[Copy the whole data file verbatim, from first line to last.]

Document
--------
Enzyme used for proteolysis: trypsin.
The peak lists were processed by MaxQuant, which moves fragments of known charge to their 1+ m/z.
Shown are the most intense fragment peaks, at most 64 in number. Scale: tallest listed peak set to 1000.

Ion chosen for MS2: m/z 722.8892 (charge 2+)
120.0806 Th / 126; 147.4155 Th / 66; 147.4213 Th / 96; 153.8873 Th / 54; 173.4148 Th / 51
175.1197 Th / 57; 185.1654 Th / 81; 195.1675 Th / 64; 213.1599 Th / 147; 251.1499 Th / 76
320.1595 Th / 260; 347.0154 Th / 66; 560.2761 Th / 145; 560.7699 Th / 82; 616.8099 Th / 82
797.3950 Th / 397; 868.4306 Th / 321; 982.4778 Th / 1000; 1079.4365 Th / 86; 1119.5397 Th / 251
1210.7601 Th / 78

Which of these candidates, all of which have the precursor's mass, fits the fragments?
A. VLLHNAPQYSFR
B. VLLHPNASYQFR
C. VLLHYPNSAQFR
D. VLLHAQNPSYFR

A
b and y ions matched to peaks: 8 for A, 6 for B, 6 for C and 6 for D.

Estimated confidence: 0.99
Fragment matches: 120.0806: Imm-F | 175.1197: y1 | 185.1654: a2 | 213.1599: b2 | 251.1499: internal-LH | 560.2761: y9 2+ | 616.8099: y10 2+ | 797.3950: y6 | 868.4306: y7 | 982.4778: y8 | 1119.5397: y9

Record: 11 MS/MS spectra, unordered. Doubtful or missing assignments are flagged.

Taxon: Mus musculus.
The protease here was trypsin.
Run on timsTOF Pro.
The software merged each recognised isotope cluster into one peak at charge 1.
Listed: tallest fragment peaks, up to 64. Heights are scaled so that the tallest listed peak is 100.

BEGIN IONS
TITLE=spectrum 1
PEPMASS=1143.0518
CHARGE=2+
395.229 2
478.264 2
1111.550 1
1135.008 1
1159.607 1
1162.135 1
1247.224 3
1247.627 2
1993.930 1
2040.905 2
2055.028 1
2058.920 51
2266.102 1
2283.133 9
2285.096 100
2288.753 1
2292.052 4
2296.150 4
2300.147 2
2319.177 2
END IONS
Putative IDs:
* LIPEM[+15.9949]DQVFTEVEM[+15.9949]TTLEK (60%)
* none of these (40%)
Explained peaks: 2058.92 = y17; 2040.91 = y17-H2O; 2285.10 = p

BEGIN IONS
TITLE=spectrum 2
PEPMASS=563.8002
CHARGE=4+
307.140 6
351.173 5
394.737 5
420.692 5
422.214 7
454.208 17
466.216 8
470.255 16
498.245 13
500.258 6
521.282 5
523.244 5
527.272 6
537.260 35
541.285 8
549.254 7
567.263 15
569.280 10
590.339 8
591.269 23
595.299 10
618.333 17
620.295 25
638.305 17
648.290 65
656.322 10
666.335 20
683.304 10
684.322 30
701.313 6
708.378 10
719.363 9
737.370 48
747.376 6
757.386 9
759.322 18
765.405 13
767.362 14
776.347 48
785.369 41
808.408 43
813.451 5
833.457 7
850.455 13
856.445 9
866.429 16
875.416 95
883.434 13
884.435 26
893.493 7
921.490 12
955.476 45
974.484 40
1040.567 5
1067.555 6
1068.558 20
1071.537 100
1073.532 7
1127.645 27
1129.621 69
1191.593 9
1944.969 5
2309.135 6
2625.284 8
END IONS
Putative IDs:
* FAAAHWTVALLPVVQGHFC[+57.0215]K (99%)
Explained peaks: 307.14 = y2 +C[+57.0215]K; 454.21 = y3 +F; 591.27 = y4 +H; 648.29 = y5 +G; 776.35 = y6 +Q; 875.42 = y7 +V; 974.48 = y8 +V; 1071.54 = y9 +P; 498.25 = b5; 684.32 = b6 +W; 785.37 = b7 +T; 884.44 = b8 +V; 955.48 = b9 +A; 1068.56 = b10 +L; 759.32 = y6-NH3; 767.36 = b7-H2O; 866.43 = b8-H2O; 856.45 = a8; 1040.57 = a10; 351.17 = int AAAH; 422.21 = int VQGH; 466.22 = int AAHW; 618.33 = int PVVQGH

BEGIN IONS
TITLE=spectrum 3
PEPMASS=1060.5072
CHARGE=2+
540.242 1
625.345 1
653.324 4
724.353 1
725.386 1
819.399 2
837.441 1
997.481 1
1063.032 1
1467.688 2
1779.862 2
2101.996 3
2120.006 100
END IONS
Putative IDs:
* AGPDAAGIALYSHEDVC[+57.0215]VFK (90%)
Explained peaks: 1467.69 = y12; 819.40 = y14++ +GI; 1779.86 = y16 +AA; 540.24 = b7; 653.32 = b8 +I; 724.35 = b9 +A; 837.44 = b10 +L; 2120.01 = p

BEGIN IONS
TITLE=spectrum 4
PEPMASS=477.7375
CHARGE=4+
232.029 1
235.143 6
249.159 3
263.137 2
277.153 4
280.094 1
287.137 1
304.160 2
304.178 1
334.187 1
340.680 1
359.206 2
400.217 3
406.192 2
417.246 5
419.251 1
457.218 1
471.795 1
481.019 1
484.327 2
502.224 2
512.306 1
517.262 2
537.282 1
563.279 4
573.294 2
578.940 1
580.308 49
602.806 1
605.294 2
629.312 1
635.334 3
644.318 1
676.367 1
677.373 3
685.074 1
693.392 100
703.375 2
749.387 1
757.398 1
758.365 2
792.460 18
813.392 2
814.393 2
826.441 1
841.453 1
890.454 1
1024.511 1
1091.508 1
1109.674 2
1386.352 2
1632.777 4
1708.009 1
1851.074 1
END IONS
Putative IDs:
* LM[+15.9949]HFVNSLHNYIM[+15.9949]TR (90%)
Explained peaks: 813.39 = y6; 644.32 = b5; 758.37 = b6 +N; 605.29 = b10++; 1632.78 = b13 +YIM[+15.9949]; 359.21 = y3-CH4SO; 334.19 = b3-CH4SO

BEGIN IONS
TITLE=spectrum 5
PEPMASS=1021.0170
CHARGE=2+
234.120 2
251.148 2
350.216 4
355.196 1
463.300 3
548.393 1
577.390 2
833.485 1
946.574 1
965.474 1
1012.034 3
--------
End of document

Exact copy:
Enzyme used for proteolysis: trypsin.
The peak lists were processed by MaxQuant, which moves fragments of known charge to their 1+ m/z.
Shown are the most intense fragment peaks, at most 64 in number. Scale: tallest listed peak set to 1000.

Ion chosen for MS2: m/z 722.8892 (charge 2+)
120.0806 Th / 126; 147.4155 Th / 66; 147.4213 Th / 96; 153.8873 Th / 54; 173.4148 Th / 51
175.1197 Th / 57; 185.1654 Th / 81; 195.1675 Th / 64; 213.1599 Th / 147; 251.1499 Th / 76
320.1595 Th / 260; 347.0154 Th / 66; 560.2761 Th / 145; 560.7699 Th / 82; 616.8099 Th / 82
797.3950 Th / 397; 868.4306 Th / 321; 982.4778 Th / 1000; 1079.4365 Th / 86; 1119.5397 Th / 251
1210.7601 Th / 78

Which of these candidates, all of which have the precursor's mass, fits the fragments?
A. VLLHNAPQYSFR
B. VLLHPNASYQFR
C. VLLHYPNSAQFR
D. VLLHAQNPSYFR

A
b and y ions matched to peaks: 8 for A, 6 for B, 6 for C and 6 for D.

Estimated confidence: 0.99
Fragment matches: 120.0806: Imm-F | 175.1197: y1 | 185.1654: a2 | 213.1599: b2 | 251.1499: internal-LH | 560.2761: y9 2+ | 616.8099: y10 2+ | 797.3950: y6 | 868.4306: y7 | 982.4778: y8 | 1119.5397: y9

Record: 11 MS/MS spectra, unordered. Doubtful or missing assignments are flagged.

Taxon: Mus musculus.
The protease here was trypsin.
Run on timsTOF Pro.
The software merged each recognised isotope cluster into one peak at charge 1.
Listed: tallest fragment peaks, up to 64. Heights are scaled so that the tallest listed peak is 100.

BEGIN IONS
TITLE=spectrum 1
PEPMASS=1143.0518
CHARGE=2+
395.229 2
478.264 2
1111.550 1
1135.008 1
1159.607 1
1162.135 1
1247.224 3
1247.627 2
1993.930 1
2040.905 2
2055.028 1
2058.920 51
2266.102 1
2283.133 9
2285.096 100
2288.753 1
2292.052 4
2296.150 4
2300.147 2
2319.177 2
END IONS
Putative IDs:
* LIPEM[+15.9949]DQVFTEVEM[+15.9949]TTLEK (60%)
* none of these (40%)
Explained peaks: 2058.92 = y17; 2040.91 = y17-H2O; 2285.10 = p

BEGIN IONS
TITLE=spectrum 2
PEPMASS=563.8002
CHARGE=4+
307.140 6
351.173 5
394.737 5
420.692 5
422.214 7
454.208 17
466.216 8
470.255 16
498.245 13
500.258 6
521.282 5
523.244 5
527.272 6
537.260 35
541.285 8
549.254 7
567.263 15
569.280 10
590.339 8
591.269 23
595.299 10
618.333 17
620.295 25
638.305 17
648.290 65
656.322 10
666.335 20
683.304 10
684.322 30
701.313 6
708.378 10
719.363 9
737.370 48
747.376 6
757.386 9
759.322 18
765.405 13
767.362 14
776.347 48
785.369 41
808.408 43
813.451 5
833.457 7
850.455 13
856.445 9
866.429 16
875.416 95
883.434 13
884.435 26
893.493 7
921.490 12
955.476 45
974.484 40
1040.567 5
1067.555 6
1068.558 20
1071.537 100
1073.532 7
1127.645 27
1129.621 69
1191.593 9
1944.969 5
2309.135 6
2625.284 8
END IONS
Putative IDs:
* FAAAHWTVALLPVVQGHFC[+57.0215]K (99%)
Explained peaks: 307.14 = y2 +C[+57.0215]K; 454.21 = y3 +F; 591.27 = y4 +H; 648.29 = y5 +G; 776.35 = y6 +Q; 875.42 = y7 +V; 974.48 = y8 +V; 1071.54 = y9 +P; 498.25 = b5; 684.32 = b6 +W; 785.37 = b7 +T; 884.44 = b8 +V; 955.48 = b9 +A; 1068.56 = b10 +L; 759.32 = y6-NH3; 767.36 = b7-H2O; 866.43 = b8-H2O; 856.45 = a8; 1040.57 = a10; 351.17 = int AAAH; 422.21 = int VQGH; 466.22 = int AAHW; 618.33 = int PVVQGH

BEGIN IONS
TITLE=spectrum 3
PEPMASS=1060.5072
CHARGE=2+
540.242 1
625.345 1
653.324 4
724.353 1
725.386 1
819.399 2
837.441 1
997.481 1
1063.032 1
1467.688 2
1779.862 2
2101.996 3
2120.006 100
END IONS
Putative IDs:
* AGPDAAGIALYSHEDVC[+57.0215]VFK (90%)
Explained peaks: 1467.69 = y12; 819.40 = y14++ +GI; 1779.86 = y16 +AA; 540.24 = b7; 653.32 = b8 +I; 724.35 = b9 +A; 837.44 = b10 +L; 2120.01 = p

BEGIN IONS
TITLE=spectrum 4
PEPMASS=477.7375
CHARGE=4+
232.029 1
235.143 6
249.159 3
263.137 2
277.153 4
280.094 1
287.137 1
304.160 2
304.178 1
334.187 1
340.680 1
359.206 2
400.217 3
406.192 2
417.246 5
419.251 1
457.218 1
471.795 1
481.019 1
484.327 2
502.224 2
512.306 1
517.262 2
537.282 1
563.279 4
573.294 2
578.940 1
580.308 49
602.806 1
605.294 2
629.312 1
635.334 3
644.318 1
676.367 1
677.373 3
685.074 1
693.392 100
703.375 2
749.387 1
757.398 1
758.365 2
792.460 18
813.392 2
814.393 2
826.441 1
841.453 1
890.454 1
1024.511 1
1091.508 1
1109.674 2
1386.352 2
1632.777 4
1708.009 1
1851.074 1
END IONS
Putative IDs:
* LM[+15.9949]HFVNSLHNYIM[+15.9949]TR (90%)
Explained peaks: 813.39 = y6; 644.32 = b5; 758.37 = b6 +N; 605.29 = b10++; 1632.78 = b13 +YIM[+15.9949]; 359.21 = y3-CH4SO; 334.19 = b3-CH4SO

BEGIN IONS
TITLE=spectrum 5
PEPMASS=1021.0170
CHARGE=2+
234.120 2
251.148 2
350.216 4
355.196 1
463.300 3
548.393 1
577.390 2
833.485 1
946.574 1
965.474 1
1012.034 3